Postal and Federal Employee Disability Retirement: Progressive Deterioration

We witness it in others — in our parents; in ourselves, we “feel” it more than see it, as we don’t visually view ourselves in the mirror or observe our own reflections as a third party; and in a community, sometimes we are witness to either ends of the spectrum — of the slow crumbling and abandonment or the “gentrification” of a neighborhood; and in the greater society, the progressive deterioration, of a loss of commonality and retraction of civil behavior, etc.

Progressive deterioration is also how a medical condition “works” — of an incremental, almost imperceptible loss of function, lessening of efficacy, regression of capacity.  Then, there comes a point where such loss no longer allows a person to perform in the same manner as he or she once was capable of.  People compensate in various ways to overcome such deterioration, almost always, however, at a further cost to one’s body or mind.

For Federal employees and U.S. Postal workers who suffer from a medical condition such that the medical condition has reached a point where the progressive deterioration no longer allows you to perform one or more of the essential functions of your position, contact a disability attorney who specializes in Federal Disability Retirement and consider the option of leaving that phase of your career behind, and moving forward to apply those other functions in a different capacity.

Progressive deterioration is rarely one of complete devastation; not of totality, but of partial loss and lessening.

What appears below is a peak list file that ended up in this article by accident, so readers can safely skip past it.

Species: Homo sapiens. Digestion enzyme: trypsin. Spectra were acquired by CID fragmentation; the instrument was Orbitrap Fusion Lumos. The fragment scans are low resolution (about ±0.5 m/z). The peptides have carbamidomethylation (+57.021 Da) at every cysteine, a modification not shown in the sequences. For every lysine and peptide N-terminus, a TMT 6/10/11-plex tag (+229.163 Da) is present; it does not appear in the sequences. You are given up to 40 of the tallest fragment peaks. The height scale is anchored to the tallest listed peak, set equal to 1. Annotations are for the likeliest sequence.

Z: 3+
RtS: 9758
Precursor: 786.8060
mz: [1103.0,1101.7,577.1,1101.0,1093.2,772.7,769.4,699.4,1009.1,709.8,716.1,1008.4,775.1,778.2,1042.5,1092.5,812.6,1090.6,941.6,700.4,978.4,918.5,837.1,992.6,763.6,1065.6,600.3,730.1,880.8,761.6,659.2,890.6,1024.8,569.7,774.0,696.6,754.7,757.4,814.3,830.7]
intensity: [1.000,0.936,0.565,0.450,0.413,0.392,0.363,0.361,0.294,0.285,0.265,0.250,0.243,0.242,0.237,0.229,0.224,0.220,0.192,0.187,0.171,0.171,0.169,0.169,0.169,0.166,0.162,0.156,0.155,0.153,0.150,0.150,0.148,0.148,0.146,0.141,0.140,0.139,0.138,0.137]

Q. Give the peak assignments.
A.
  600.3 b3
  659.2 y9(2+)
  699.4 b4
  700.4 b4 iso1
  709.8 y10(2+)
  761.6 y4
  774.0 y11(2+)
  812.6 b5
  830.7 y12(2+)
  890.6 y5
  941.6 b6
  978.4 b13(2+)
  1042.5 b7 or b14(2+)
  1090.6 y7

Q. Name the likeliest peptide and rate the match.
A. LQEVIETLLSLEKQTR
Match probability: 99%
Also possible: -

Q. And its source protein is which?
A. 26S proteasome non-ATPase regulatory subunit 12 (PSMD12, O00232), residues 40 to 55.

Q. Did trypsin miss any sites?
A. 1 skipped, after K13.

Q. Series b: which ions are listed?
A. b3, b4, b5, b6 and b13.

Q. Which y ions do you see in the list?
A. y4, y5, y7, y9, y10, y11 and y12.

Sincerely,

Robert R. McGill
Lawyer exclusively representing Federal and Postal employees to secure their Federal Disability Retirement benefits under FERS from the U.S. Office of Personnel Management.

 

OPM Medical Disability Retirement under FERS: Smart People

They are all around us.  The ones who claim to be often are not; the ones who are identified by others as such often think too highly of themselves, so that their own opinions of themselves have undermined the very ascription of the identifying feature; and those who really are seem to be taken in with the self-identification, and have become aloof, arrogant and overwhelmed by self-importance.

Being smart is one thing; being smart and possessing other attributes — like kindness, empathy, having a conscience or just showing a concern for others — is quite another.  Humility is a character trait which is fast disappearing in this world.  These days, being “smart” carries very little significance, as there appear to be smart people everywhere.

Perhaps you are smart.  Perhaps you are surrounded by smart people.  That is well and good.  But for the Federal employee or U.S. Postal worker who begins to suffer from a medical condition such that the medical condition prevents the Federal or Postal employee from performing one or more of the essential elements of his or her job, being smart and being surrounded by smart people becomes less of a factor in life.

Life is a matter of proper perspectives.  Being smart in the face of deteriorating health grants you nothing extra, and when you need to file for Federal Disability Retirement benefits, you will likely find that your Agency or Postal facility — which are filled with smart people — are also some of the meanest and self-centered people you have ever met.

Call a Federal Disability Retirement Lawyer and dispel the notion that being “smart” is what is important; there are, to be sure, more important attributes to consider.

Sincerely,

Robert R. McGill, Esquire